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Dakar 2009: Thierry Viardot - "The new Lancer is a big step forward".

The Frenchman is based at the MMSP SAS headquarters at Pont-de-Vaux in France and has worked in close liaison with Japanese engineers at MMC’s Okazaki R&D Center in Japan throughout the development of the brand new Mitsubishi Racing Lancer. Viardot and his team, have worked hard to make the new Racing Lancer a potential Dakar winner. He talks here about the newcomer's main strengths and about the technical challenge of Repsol Mitsubishi Ralliart Team faces in Argentina and Chile during the first two weeks of January 2009.

MR: What are the strengths of the Racing Lancer's new 3-litre turbocharged V6 diesel engine?

Viardot: "The new V6 is more powerful by some 25 horsepower compared with last year's petrol engine. It delivers much more torque, too: i.e. 650Nm compared with 412Nm previously, so that's a big step forward in terms of performance. With the exception of soft sand, we have reduced fuel consumption in most situations, too, so that's another very important step forward. The Racing Lancer's transmission is new because of the switch to diesel power. However, our experience has enabled us to develop what we believe to be a reliable package which also complies with the new regulations which aim to make transmissions both similar and more economical from 2010 to the Dakar for the very first time with diesel power. As I say, we have focused on reliability for the moment given the performance characteristics of our new V6 and we feel quite confident in this area.”

MR: Has been the engine the only area of improvement?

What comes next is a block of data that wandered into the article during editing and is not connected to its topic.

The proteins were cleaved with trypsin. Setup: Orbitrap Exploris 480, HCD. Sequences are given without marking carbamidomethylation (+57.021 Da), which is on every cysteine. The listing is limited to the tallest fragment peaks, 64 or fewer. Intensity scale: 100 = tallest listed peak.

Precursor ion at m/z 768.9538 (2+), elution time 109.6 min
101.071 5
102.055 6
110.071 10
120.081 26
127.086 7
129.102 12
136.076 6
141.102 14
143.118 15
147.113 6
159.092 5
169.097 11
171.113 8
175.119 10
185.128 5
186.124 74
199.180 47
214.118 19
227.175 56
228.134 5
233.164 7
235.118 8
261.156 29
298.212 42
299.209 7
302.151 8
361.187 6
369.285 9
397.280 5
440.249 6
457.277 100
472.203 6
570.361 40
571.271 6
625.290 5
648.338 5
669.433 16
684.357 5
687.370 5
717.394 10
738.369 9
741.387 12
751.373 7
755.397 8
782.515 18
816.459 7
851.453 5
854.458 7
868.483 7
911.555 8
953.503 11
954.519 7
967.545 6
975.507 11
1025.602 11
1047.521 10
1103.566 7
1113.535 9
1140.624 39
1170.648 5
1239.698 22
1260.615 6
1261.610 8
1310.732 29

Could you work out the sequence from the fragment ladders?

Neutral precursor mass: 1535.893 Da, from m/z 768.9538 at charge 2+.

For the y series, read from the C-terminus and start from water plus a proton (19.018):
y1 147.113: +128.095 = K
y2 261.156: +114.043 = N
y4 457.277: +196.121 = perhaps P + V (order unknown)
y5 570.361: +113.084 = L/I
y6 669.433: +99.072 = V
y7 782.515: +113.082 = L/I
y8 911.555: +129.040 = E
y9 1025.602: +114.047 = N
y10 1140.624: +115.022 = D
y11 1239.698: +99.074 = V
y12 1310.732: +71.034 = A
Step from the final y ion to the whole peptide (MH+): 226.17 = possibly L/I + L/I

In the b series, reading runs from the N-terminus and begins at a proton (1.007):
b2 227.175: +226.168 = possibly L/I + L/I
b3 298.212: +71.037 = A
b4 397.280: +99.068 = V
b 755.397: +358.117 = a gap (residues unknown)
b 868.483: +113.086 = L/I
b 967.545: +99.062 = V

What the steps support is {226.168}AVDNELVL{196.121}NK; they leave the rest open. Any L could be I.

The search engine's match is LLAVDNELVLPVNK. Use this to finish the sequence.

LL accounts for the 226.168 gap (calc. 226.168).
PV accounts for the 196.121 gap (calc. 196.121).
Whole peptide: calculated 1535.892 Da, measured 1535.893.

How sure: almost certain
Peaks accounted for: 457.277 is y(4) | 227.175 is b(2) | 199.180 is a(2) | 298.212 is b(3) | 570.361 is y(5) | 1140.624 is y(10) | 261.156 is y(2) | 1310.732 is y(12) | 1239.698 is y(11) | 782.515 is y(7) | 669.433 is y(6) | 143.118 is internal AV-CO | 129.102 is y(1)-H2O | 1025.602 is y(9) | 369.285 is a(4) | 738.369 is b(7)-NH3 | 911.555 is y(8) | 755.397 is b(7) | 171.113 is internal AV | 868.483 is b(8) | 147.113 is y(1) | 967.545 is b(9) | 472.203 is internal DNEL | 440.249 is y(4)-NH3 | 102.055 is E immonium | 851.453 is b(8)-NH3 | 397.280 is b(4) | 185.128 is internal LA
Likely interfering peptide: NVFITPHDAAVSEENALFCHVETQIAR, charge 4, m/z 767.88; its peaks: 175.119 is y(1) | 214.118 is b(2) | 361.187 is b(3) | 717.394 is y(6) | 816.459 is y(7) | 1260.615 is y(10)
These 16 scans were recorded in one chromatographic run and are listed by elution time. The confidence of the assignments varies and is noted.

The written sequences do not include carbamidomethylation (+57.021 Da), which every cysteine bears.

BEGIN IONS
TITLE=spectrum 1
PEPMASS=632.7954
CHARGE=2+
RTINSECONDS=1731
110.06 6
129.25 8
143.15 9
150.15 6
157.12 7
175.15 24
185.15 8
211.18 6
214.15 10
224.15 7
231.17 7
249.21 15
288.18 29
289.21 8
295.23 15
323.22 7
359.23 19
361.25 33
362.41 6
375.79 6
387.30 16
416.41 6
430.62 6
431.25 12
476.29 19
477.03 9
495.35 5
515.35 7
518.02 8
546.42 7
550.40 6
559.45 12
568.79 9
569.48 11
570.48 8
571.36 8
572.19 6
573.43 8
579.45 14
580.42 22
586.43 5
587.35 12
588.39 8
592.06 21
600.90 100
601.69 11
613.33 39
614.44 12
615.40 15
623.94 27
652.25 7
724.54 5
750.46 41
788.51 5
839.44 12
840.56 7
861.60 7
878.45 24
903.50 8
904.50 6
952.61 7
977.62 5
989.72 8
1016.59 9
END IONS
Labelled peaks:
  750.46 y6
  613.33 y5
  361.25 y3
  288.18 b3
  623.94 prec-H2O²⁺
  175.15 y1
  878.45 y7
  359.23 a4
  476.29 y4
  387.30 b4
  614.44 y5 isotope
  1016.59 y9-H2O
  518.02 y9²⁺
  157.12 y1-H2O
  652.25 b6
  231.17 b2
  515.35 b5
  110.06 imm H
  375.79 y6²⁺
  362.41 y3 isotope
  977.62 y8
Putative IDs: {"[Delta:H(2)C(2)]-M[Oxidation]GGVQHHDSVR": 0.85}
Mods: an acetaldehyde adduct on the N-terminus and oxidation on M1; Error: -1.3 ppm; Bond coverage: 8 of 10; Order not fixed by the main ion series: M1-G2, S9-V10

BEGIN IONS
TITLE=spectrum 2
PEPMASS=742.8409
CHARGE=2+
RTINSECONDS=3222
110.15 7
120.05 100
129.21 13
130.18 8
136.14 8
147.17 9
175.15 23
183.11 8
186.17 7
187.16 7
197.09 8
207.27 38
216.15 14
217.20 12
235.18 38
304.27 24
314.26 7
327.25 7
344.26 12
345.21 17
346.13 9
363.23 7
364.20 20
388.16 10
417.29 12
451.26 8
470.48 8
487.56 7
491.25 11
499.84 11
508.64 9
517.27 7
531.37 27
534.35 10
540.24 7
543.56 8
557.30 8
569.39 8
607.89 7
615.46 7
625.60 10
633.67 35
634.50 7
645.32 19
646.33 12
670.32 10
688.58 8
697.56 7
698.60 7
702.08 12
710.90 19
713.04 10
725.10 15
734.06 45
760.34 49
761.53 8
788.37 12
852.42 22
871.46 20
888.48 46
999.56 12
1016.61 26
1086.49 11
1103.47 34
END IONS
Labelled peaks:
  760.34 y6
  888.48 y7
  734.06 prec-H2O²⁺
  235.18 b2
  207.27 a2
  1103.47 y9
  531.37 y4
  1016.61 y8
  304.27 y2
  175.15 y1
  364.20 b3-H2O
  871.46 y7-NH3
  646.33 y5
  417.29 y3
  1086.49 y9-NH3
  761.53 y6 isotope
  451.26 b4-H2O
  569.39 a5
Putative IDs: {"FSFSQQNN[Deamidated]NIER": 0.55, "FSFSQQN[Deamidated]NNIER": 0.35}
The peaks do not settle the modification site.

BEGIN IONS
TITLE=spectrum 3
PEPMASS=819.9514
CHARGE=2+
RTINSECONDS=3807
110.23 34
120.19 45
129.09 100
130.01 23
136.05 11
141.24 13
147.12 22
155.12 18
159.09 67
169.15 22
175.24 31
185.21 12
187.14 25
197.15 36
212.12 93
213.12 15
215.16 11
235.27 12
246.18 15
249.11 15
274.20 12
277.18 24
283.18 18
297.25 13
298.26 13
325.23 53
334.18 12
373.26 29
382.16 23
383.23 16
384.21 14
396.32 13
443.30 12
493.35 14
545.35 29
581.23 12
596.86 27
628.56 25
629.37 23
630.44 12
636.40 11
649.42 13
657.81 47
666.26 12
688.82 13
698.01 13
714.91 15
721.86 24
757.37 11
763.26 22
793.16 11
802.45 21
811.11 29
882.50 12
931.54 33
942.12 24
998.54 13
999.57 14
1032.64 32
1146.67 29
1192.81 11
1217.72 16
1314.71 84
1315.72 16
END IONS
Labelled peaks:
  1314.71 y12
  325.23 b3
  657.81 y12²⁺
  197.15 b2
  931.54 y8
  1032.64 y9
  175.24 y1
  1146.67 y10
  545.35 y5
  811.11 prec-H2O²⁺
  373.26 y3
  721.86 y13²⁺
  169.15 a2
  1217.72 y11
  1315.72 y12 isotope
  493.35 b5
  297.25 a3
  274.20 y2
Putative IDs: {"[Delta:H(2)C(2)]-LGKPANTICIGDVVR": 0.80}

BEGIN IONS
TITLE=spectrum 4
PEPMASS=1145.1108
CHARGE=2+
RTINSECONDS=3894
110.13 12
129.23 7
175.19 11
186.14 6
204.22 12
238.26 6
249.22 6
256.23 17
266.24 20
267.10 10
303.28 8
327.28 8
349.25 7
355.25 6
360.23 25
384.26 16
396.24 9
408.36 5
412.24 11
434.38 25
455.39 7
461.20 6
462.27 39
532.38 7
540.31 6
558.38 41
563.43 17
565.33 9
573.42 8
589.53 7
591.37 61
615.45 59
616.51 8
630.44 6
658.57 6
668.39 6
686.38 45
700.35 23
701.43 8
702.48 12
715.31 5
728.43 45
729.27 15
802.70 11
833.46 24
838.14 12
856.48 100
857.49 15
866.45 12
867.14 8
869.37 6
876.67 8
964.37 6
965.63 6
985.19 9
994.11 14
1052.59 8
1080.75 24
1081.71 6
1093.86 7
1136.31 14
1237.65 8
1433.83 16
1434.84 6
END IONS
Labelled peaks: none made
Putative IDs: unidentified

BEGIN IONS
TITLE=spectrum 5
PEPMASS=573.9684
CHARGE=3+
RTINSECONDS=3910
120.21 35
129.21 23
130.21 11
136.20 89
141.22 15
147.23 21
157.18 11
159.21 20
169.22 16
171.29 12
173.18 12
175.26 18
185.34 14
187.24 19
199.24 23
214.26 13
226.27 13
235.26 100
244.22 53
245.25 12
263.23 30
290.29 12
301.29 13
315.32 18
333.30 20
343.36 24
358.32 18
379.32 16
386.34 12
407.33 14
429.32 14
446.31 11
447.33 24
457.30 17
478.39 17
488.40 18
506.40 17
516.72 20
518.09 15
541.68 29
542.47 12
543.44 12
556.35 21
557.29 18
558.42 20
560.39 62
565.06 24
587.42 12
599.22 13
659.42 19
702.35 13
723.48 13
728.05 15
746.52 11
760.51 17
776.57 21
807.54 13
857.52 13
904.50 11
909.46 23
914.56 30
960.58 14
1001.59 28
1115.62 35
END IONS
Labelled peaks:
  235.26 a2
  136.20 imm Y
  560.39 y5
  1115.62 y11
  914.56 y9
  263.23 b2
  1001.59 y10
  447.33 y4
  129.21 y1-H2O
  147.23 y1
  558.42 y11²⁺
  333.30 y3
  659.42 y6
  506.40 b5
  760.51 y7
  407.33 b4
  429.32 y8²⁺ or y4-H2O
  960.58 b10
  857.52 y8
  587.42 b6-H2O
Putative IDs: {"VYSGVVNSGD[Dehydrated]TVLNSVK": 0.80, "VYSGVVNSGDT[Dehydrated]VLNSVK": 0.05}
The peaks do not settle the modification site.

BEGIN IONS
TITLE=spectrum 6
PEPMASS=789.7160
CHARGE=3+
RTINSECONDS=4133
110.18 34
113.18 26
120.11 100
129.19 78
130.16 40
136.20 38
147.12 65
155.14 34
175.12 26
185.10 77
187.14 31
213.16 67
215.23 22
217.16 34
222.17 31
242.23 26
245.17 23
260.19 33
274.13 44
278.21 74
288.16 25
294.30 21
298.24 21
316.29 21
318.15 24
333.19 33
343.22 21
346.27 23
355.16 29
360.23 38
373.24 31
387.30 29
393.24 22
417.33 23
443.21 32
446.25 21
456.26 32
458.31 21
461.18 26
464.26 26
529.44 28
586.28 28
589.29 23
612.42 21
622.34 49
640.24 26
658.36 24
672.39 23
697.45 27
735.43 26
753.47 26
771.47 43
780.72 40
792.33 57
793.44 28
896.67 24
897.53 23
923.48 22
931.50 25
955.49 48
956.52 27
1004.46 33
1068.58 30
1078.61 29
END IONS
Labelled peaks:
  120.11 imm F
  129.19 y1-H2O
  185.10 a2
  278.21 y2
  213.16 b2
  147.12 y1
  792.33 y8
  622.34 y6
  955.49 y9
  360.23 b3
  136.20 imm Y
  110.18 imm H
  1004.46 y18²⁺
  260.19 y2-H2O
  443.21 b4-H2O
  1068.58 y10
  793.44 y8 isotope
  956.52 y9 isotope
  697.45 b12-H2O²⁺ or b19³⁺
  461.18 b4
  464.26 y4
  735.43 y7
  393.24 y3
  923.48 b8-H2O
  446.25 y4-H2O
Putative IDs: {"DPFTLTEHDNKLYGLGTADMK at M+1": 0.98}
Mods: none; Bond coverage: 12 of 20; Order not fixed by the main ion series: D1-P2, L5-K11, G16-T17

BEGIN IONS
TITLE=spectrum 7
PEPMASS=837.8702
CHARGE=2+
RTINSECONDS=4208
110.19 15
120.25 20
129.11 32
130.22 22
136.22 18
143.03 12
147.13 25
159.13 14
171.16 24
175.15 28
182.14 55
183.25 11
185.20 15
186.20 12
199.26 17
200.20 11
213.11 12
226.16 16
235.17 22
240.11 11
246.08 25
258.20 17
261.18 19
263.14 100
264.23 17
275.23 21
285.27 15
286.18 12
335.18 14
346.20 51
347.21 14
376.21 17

Viardot: "One of our priorities during the Racing Lancer's design was to develop and improve the overall suspension package. We initially worked on a laboratory car to work through a variety of geometry options in an attempt to find the best compromise. We then worked hard on fine-tuning the damping performance to ensure an efficient, comfortable ride. Thanks to the large amount of running we have covered, I believe we have achieved major strides forward to deliver a first class package."

MR: What are the features of the Racing Lancer's cockpit?

Viardot: "You only have to look inside the racing Lancer to see that its cockpit is roomier, which is something the crews appreciate because it marks a significant improvement in terms of comfort and visibility. This, in fact, is another requirement of the regulations which are due to come into effect in 2010. They state minimum dimensions for safety reasons. It's not an ideal solution for the car's aerodynamics, but we believed it was important to introduce all the new changes – new car, new engine, new suspension, new cockpit, etc - this year at the same time to gain experience on all fronts, rather than stagger their introduction."

MR: How much testing have you done with the new Racing Lancer?

Viardot: "Our programme with the new car in 2008 featured three major tests in Morocco, as well as development work at several venues across Europe throughout the year. In total, the Racing Lancer has covered some 17,000km. This work was centred on engine endurance and performance across the biggest possible range of conditions, including at altitude. We also sought to enhance damping and handling, a domain in which you can always progress. We are particularly pleased with the progress we have made on this front regarding the trade off between balance and ride comfort. There are also a number of components which we have carried over from the Pajero Evolution, such as the wheelbearings, hub carriers, brakes, cardans, etc, which have proved their worth over the years."

MR: On paper, the 2009 Dakar in South America appears to offer two main technical challenges: the altitudes you reach in the Andes Mountains and the variety of terrains you face. How have you prepared for these?

Viardot: "The route effectively takes crews to altitudes of around 3,000 metres on stages. The setting the engine began on the bench at special test facilities in Japan before validating those findings with the drivers. This took us to altitudes of close to 3,000 metres in the Sierra Nevada near Grenada in Spain and in the Atlas Mountains in Morocco."

2008/12/19 | 12:42 CET | Editor: MR/HS/Repsol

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